It would have been more in keeping with the Reformed tradition—at least some stands of it—if Campbell had argued at greater length (as he briefly does on pg. 251) for God’s provision of Christ on behalf of all human beings as a universal remedy for sin. Instead, he opts to ground God’s universal saving love on the much more controversial notion of a sufficient external grace granted to all human beings. One wonders where the neo-Thomist Reginald Garrigou-Lagrange, upon whom Campbell seems to rely for his notion of sufficient grace, argues that an external sufficient grace is granted to all human beings.
Coming to Terms with Campbell’s Terms
One of the biggest flaws with Campbell’s book is his use of terms. This is disappointing given that Campbell appears to be at pains to be clear and precise, having dedicated a whole chapter, ch. 2, for definitions of various terms. One more example is worth noting. His description of election and reprobation (judged by how these terms came to develop in the period after the Reformation) is quite deficient. This leads him to the claim, found throughout the book, that election is unconditional, but reprobation is conditional.
This confusion is due to his lack of an important early modern distinction which could have helped him—viz., the distinction between negative and positive reprobation. Although Campbell typically defines reprobation as a passing over of those God decrees not to save (pgs. 66–67), which is negative reprobation, he then wants to insist that it is on the basis of people’s sin that he damns them (pg. 198), which would be positive reprobation. By equivocating on the term reprobation and then calling it conditional, he unintentionally obscures the fact that negative reprobation, which is the only proper corollary to unconditional election, must also be unconditional. After all, if the object of predestination and reprobation is fallen humanity, as Campbell affirms, then there cannot be a reason why God reprobates some without there also being a reason why he chooses to predestine others! If the reason why God chose to reprobate Judas was on account of his sin, then why not Peter, also a sinner?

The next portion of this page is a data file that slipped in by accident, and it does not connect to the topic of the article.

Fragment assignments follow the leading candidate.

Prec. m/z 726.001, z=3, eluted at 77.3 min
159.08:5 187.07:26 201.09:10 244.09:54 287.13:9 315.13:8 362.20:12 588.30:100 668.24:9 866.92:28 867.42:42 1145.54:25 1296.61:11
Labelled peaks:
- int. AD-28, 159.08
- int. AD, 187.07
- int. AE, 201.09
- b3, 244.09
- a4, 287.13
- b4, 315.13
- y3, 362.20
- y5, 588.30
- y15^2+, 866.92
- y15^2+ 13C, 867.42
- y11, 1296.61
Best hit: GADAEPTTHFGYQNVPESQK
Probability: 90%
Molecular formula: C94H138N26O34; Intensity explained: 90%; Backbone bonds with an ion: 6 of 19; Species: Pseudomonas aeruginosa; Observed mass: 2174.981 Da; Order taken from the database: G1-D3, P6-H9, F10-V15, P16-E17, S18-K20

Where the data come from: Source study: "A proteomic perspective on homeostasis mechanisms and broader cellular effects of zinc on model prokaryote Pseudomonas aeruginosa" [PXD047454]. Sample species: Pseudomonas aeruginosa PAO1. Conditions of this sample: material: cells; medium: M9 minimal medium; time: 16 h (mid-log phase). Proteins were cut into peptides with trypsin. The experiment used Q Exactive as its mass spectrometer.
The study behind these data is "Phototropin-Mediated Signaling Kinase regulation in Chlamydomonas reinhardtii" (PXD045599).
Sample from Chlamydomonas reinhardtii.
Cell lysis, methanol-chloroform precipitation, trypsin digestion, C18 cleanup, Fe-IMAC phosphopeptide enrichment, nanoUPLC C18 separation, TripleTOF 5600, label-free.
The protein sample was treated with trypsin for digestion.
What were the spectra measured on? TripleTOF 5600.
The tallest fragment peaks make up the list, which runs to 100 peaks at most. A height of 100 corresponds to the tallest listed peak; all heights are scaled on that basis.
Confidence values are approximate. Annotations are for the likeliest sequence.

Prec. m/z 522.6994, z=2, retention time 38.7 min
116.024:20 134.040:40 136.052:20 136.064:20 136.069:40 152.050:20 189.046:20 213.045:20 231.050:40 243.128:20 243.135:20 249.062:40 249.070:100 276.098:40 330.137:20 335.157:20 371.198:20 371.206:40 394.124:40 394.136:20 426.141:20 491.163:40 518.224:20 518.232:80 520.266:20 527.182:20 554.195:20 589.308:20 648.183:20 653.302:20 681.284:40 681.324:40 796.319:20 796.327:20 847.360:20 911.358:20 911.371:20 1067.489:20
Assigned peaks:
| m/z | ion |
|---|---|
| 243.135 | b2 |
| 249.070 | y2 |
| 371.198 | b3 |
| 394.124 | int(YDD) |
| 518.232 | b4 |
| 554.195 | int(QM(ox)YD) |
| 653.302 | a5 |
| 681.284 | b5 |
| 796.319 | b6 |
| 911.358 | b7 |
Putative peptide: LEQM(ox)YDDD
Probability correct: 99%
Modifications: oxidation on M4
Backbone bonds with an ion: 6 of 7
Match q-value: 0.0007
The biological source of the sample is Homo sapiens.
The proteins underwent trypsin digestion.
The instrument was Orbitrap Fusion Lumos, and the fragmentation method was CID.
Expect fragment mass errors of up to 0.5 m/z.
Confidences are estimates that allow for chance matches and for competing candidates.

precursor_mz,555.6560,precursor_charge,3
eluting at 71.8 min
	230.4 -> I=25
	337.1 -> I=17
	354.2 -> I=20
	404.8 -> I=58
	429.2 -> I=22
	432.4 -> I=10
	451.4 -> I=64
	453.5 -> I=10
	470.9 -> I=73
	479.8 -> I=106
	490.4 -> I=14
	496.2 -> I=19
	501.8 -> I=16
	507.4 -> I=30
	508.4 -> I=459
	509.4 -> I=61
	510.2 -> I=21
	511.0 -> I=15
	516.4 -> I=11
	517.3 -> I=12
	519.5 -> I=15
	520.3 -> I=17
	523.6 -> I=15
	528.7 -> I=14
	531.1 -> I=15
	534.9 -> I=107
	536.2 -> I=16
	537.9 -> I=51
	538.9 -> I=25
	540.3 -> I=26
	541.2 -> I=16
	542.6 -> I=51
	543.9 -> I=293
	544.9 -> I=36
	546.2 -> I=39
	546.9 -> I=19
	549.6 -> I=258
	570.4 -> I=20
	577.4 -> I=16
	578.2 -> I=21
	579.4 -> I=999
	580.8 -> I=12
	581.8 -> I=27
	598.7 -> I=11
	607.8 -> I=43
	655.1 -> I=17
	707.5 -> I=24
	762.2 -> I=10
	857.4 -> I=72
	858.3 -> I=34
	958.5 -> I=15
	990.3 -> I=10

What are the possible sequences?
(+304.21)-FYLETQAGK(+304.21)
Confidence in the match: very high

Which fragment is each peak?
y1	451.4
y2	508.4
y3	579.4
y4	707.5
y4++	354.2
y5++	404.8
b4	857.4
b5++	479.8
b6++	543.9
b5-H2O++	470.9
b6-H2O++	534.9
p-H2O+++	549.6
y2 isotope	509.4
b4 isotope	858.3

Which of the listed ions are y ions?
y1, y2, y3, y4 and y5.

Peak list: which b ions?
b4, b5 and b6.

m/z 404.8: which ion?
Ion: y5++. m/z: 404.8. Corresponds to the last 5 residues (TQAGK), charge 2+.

Maybe Campbell, in his desire to affirm the conditionality of reprobation, simply wanted to emphasize the (infralapsarian) fact that the object of reprobation is fallen humanity, and thus all humanity is undeserving of any predestination to grace. If that’s the case, then that’s what he should have said. Early modern Reformed theologians unanimously affirmed both the justice of reprobation (especially from an infralapsarian perspective) as well as its unconditional character relative to why God does not will to grant infallible saving grace to certain human beings—that is, why God (negatively) reprobates some.
Given what I have said thus far, perhaps I have given the impression that the book is not worth reading. Let me be clear: it is worth reading. Campbell’s book functions as a good dialogue partner. He wrestles with many different ideas related to God’s decree, theodicy, middle-knowledge, etc.—many of which are worth considering. He argued several important points including a strong affirmation that the object of predestination is fallen humanity (pg. 125), a needed recognition that Molina did not deny unconditional election unlike some of his middle-knowledge followers (pg. 135fn5), an emphasis on God’s ability to reach out and save any sinner (pgs. 151–152), and his interpretation of Calvin relative to God’s desire for the salvation of all (pg. 179).
But given all of the ambiguity related to the various theological terminology, I cannot recommend the book as a good guide to reconciling divine election and God’s universal desire for the salvation of all. That book, at least in the modern period, has not yet been written.